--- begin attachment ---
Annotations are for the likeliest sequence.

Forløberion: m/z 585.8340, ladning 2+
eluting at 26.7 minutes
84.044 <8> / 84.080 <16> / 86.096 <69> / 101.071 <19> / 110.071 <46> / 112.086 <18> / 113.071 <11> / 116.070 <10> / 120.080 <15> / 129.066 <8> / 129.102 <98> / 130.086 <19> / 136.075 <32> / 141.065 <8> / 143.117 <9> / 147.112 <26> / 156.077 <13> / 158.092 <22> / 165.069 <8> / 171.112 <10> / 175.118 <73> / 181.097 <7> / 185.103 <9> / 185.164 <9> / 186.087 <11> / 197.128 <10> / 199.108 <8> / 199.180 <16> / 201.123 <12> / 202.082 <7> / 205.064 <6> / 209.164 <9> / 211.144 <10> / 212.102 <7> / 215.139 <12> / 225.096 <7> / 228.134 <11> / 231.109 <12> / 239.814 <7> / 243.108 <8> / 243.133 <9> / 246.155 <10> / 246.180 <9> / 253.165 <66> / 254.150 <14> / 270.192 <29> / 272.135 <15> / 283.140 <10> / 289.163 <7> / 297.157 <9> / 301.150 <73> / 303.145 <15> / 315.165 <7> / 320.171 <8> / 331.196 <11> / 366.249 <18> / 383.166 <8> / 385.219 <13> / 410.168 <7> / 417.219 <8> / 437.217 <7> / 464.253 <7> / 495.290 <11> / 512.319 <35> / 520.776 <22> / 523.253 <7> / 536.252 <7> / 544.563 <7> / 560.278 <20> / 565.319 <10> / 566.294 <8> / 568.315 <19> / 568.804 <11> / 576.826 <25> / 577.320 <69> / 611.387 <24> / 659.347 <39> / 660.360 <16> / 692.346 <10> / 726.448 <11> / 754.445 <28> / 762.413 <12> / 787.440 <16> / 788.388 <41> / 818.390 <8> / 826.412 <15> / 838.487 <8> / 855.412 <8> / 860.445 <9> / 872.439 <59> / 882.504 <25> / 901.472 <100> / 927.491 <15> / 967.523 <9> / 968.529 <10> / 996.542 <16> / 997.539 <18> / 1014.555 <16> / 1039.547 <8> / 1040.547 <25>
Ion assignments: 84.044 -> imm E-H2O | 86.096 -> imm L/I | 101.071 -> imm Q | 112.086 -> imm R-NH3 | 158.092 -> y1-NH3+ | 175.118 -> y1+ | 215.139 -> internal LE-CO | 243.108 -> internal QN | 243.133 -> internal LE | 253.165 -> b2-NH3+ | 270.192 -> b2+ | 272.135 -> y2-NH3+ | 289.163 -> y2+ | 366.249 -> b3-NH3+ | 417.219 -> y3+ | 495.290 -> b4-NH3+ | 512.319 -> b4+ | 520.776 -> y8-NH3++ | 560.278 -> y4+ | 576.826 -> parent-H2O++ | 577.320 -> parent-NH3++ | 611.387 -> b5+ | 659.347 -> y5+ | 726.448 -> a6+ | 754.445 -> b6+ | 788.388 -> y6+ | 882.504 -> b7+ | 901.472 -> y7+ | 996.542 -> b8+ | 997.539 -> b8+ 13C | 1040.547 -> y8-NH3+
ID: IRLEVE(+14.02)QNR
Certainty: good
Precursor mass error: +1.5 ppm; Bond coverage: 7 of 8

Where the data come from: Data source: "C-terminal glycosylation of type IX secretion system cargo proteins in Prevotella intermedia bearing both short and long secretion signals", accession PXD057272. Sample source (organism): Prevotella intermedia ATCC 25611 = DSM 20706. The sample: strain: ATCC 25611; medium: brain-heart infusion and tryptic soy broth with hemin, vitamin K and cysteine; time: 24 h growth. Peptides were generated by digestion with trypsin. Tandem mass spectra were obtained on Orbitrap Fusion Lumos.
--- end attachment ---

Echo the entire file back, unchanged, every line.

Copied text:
Annotations are for the likeliest sequence.

Forløberion: m/z 585.8340, ladning 2+
eluting at 26.7 minutes
84.044 <8> / 84.080 <16> / 86.096 <69> / 101.071 <19> / 110.071 <46> / 112.086 <18> / 113.071 <11> / 116.070 <10> / 120.080 <15> / 129.066 <8> / 129.102 <98> / 130.086 <19> / 136.075 <32> / 141.065 <8> / 143.117 <9> / 147.112 <26> / 156.077 <13> / 158.092 <22> / 165.069 <8> / 171.112 <10> / 175.118 <73> / 181.097 <7> / 185.103 <9> / 185.164 <9> / 186.087 <11> / 197.128 <10> / 199.108 <8> / 199.180 <16> / 201.123 <12> / 202.082 <7> / 205.064 <6> / 209.164 <9> / 211.144 <10> / 212.102 <7> / 215.139 <12> / 225.096 <7> / 228.134 <11> / 231.109 <12> / 239.814 <7> / 243.108 <8> / 243.133 <9> / 246.155 <10> / 246.180 <9> / 253.165 <66> / 254.150 <14> / 270.192 <29> / 272.135 <15> / 283.140 <10> / 289.163 <7> / 297.157 <9> / 301.150 <73> / 303.145 <15> / 315.165 <7> / 320.171 <8> / 331.196 <11> / 366.249 <18> / 383.166 <8> / 385.219 <13> / 410.168 <7> / 417.219 <8> / 437.217 <7> / 464.253 <7> / 495.290 <11> / 512.319 <35> / 520.776 <22> / 523.253 <7> / 536.252 <7> / 544.563 <7> / 560.278 <20> / 565.319 <10> / 566.294 <8> / 568.315 <19> / 568.804 <11> / 576.826 <25> / 577.320 <69> / 611.387 <24> / 659.347 <39> / 660.360 <16> / 692.346 <10> / 726.448 <11> / 754.445 <28> / 762.413 <12> / 787.440 <16> / 788.388 <41> / 818.390 <8> / 826.412 <15> / 838.487 <8> / 855.412 <8> / 860.445 <9> / 872.439 <59> / 882.504 <25> / 901.472 <100> / 927.491 <15> / 967.523 <9> / 968.529 <10> / 996.542 <16> / 997.539 <18> / 1014.555 <16> / 1039.547 <8> / 1040.547 <25>
Ion assignments: 84.044 -> imm E-H2O | 86.096 -> imm L/I | 101.071 -> imm Q | 112.086 -> imm R-NH3 | 158.092 -> y1-NH3+ | 175.118 -> y1+ | 215.139 -> internal LE-CO | 243.108 -> internal QN | 243.133 -> internal LE | 253.165 -> b2-NH3+ | 270.192 -> b2+ | 272.135 -> y2-NH3+ | 289.163 -> y2+ | 366.249 -> b3-NH3+ | 417.219 -> y3+ | 495.290 -> b4-NH3+ | 512.319 -> b4+ | 520.776 -> y8-NH3++ | 560.278 -> y4+ | 576.826 -> parent-H2O++ | 577.320 -> parent-NH3++ | 611.387 -> b5+ | 659.347 -> y5+ | 726.448 -> a6+ | 754.445 -> b6+ | 788.388 -> y6+ | 882.504 -> b7+ | 901.472 -> y7+ | 996.542 -> b8+ | 997.539 -> b8+ 13C | 1040.547 -> y8-NH3+
ID: IRLEVE(+14.02)QNR
Certainty: good
Precursor mass error: +1.5 ppm; Bond coverage: 7 of 8

Where the data come from: Data source: "C-terminal glycosylation of type IX secretion system cargo proteins in Prevotella intermedia bearing both short and long secretion signals", accession PXD057272. Sample source (organism): Prevotella intermedia ATCC 25611 = DSM 20706. The sample: strain: ATCC 25611; medium: brain-heart infusion and tryptic soy broth with hemin, vitamin K and cysteine; time: 24 h growth. Peptides were generated by digestion with trypsin. Tandem mass spectra were obtained on Orbitrap Fusion Lumos.